In the Box:
This weekend marked the Summer Solstice and signs of summer abound here at RTB- birdsong waking us at dawn, a nightly ritual of fireflies rising, lights flickering in the garden and surrounding pasture, and an explosion of plant growth fed by the energy of the sun on this, the longest day of the year.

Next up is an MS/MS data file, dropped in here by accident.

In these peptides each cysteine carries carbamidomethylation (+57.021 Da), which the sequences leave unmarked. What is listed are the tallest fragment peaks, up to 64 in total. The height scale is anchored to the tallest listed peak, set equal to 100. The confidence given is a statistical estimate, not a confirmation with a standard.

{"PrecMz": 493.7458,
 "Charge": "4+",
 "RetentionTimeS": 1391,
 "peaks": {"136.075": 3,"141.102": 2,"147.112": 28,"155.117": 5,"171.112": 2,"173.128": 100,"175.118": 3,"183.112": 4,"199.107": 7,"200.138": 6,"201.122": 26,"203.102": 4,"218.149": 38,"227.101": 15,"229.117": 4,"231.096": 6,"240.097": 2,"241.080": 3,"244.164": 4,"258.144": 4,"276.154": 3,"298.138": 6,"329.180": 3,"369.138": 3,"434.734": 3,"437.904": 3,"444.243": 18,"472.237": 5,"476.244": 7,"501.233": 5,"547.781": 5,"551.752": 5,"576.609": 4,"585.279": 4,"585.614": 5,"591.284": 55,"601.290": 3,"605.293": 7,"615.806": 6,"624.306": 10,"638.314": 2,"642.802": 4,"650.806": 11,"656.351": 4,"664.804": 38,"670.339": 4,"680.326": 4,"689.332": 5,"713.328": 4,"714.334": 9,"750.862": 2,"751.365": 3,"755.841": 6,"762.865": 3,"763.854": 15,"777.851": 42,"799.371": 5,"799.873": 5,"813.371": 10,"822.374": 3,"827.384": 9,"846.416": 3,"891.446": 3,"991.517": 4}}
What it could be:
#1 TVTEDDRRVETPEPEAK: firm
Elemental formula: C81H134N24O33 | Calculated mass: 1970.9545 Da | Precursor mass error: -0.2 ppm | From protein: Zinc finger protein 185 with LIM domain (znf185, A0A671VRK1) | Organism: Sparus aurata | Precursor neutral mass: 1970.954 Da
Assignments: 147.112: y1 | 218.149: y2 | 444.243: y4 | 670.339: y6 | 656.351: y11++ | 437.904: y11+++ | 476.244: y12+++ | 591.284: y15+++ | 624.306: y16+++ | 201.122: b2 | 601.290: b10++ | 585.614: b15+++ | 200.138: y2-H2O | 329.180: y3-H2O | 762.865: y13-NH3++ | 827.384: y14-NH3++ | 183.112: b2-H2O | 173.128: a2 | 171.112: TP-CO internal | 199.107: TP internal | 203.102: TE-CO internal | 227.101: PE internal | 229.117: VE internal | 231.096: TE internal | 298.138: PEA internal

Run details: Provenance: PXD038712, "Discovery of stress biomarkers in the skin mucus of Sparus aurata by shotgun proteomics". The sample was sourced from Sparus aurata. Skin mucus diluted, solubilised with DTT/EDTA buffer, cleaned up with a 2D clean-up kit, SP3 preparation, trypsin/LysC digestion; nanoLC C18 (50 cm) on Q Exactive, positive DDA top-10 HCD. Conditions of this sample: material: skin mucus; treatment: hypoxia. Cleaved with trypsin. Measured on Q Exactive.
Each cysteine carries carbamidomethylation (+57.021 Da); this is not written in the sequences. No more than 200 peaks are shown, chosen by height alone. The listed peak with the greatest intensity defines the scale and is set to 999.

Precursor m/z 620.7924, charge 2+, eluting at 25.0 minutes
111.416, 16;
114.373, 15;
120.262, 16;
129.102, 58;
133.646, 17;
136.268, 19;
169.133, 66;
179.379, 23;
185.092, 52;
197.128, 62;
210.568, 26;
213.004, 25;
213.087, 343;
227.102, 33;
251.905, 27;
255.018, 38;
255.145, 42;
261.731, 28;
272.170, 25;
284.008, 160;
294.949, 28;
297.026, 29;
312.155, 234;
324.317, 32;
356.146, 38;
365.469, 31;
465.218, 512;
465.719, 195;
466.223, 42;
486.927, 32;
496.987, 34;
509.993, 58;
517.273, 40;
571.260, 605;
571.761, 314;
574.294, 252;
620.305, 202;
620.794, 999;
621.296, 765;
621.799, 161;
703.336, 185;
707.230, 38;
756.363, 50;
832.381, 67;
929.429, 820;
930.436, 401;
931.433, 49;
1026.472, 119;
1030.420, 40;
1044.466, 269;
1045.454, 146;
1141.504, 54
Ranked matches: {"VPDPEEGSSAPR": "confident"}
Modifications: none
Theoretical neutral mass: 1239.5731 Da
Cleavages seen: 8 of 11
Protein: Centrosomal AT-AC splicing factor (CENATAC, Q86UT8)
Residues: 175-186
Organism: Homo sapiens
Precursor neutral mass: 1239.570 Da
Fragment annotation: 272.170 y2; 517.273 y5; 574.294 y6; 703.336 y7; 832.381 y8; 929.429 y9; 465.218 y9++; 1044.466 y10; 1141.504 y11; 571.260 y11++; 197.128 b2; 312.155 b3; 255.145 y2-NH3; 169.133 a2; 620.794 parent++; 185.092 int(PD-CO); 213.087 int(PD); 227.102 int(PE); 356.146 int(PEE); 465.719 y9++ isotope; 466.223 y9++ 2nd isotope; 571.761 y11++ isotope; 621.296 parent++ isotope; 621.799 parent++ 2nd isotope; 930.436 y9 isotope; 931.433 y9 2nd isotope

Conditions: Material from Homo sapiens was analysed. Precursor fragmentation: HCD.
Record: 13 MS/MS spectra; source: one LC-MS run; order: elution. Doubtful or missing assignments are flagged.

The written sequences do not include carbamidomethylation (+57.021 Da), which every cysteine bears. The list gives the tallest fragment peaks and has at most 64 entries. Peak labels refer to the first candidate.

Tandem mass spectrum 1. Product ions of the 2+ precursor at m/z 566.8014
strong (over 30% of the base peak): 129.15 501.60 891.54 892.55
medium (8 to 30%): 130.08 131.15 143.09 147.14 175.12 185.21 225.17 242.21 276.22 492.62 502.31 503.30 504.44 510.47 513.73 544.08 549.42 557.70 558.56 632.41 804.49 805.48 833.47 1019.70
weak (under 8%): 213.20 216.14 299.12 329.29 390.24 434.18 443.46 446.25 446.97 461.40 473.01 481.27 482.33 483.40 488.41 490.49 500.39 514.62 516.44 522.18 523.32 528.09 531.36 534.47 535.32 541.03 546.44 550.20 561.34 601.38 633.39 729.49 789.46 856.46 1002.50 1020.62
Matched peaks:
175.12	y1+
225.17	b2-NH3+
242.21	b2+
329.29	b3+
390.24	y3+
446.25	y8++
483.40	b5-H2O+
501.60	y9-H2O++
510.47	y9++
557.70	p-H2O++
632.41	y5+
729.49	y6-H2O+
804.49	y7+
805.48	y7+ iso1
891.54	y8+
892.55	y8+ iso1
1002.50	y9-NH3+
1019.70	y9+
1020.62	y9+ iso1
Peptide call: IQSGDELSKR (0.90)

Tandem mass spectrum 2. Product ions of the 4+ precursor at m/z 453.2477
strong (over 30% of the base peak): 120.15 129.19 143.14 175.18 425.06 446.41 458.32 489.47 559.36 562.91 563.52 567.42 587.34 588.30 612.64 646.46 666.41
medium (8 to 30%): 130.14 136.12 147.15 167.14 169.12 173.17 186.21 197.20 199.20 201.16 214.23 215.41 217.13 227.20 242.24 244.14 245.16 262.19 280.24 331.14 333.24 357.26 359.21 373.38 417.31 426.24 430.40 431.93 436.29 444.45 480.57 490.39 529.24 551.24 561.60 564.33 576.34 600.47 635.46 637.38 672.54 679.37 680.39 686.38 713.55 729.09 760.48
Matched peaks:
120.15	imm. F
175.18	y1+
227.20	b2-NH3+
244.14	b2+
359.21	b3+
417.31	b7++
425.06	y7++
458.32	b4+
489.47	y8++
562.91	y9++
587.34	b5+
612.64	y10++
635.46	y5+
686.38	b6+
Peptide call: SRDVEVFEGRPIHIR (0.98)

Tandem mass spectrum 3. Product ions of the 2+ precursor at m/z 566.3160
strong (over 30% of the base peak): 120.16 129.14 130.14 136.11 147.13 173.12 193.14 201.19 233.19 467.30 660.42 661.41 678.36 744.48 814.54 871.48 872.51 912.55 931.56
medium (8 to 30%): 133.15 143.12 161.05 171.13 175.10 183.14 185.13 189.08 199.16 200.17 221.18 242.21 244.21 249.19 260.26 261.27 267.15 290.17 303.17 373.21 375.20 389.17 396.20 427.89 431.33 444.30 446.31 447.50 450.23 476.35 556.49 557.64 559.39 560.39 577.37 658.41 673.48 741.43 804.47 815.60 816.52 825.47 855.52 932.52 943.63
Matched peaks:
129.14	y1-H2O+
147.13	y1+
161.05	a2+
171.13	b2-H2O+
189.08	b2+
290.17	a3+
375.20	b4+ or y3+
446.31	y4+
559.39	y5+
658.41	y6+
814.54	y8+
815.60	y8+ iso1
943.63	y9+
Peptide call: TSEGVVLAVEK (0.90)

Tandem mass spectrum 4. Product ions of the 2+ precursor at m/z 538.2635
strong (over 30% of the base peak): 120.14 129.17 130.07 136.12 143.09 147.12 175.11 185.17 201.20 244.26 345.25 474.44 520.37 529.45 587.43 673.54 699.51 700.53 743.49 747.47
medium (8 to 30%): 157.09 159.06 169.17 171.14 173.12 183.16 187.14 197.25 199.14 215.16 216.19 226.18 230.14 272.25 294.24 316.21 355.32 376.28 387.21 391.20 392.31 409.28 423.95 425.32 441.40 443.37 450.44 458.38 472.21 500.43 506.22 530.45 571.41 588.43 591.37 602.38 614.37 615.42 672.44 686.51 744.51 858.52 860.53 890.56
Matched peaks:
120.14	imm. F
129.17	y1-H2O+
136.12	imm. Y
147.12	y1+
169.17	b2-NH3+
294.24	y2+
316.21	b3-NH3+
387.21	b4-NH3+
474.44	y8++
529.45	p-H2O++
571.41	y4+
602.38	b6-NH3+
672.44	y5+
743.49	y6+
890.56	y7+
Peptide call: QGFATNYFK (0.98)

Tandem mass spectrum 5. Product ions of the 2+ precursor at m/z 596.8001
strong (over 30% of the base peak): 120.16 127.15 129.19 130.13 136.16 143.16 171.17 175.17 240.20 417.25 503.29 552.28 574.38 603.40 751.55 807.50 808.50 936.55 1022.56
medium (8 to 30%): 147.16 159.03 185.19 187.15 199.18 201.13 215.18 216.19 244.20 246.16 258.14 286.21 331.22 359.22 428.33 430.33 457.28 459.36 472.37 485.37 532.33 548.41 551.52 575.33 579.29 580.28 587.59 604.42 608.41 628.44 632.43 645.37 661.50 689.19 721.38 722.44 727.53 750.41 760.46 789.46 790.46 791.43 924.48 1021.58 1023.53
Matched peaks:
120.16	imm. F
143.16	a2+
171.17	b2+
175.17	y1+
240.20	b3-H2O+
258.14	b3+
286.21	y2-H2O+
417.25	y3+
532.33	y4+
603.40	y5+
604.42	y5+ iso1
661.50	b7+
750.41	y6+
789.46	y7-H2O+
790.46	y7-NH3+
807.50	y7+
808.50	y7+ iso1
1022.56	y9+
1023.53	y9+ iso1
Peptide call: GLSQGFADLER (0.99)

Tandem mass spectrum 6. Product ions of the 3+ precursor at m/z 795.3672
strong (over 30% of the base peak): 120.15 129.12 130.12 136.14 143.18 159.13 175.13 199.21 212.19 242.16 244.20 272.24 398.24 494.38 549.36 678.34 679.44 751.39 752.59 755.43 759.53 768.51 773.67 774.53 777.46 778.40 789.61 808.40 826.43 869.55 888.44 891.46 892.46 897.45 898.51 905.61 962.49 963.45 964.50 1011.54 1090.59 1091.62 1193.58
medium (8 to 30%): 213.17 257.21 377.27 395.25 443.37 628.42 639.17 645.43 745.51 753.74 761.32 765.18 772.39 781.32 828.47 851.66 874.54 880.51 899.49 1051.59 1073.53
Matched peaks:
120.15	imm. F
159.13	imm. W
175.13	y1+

The diverse explosion of plant life has attracted an equally diverse population of insect life, both problematic and beneficial. The usual suspects are all here, cucumber beetles, flea beetles, and cabbage moth. In addition, this season we have seen an unusual amount of aphid pressure. I typically don’t see much of this pest in the summer and associate aphids as a management challenge that comes along with winter growing in a hoop house. During the colder months biological activity is slowed by cold and dry soil conditions when watering is kept to a minimum to control the increased risk of bacterial and fungal diseases like damping off and downy mildew. However, the resulting decrease in biological activity affects the plants ability to access important nutrients for plant health like magnesium, calcium and phosphorous just to name a few. However, nitrates are highly mobile in the soil and more readily available to the plants. Aphids love nitrogen. My theory is that with the cool dry spring we have been having, biological activity in the soil has been slow and the plants are having difficulty accessing the rich profile of nutrients they need to ward off insect pressure. Fortunately, most of the cultivated crops that have aphid pressure, tomatoes and lettuce, are not yet showing any ill effects. And better yet, the weeds that are hosting the majority of the aphids, lambsquarters, are now also covered with ladybug larvae, a voracious beneficial predator. This week I have given everyone a big drink hoping that some of those excess nitrates will be leached out and the ladybug larvae on the lambsquarters will move over to feast on the aphids living on the tomatoes. A foliar feeding will happen soon to introduce some of those nutrients they aren’t now accessing from the soil. I also hope to get to mulching much of the crops to help retain soil moisture in what’s looking to be a dry season.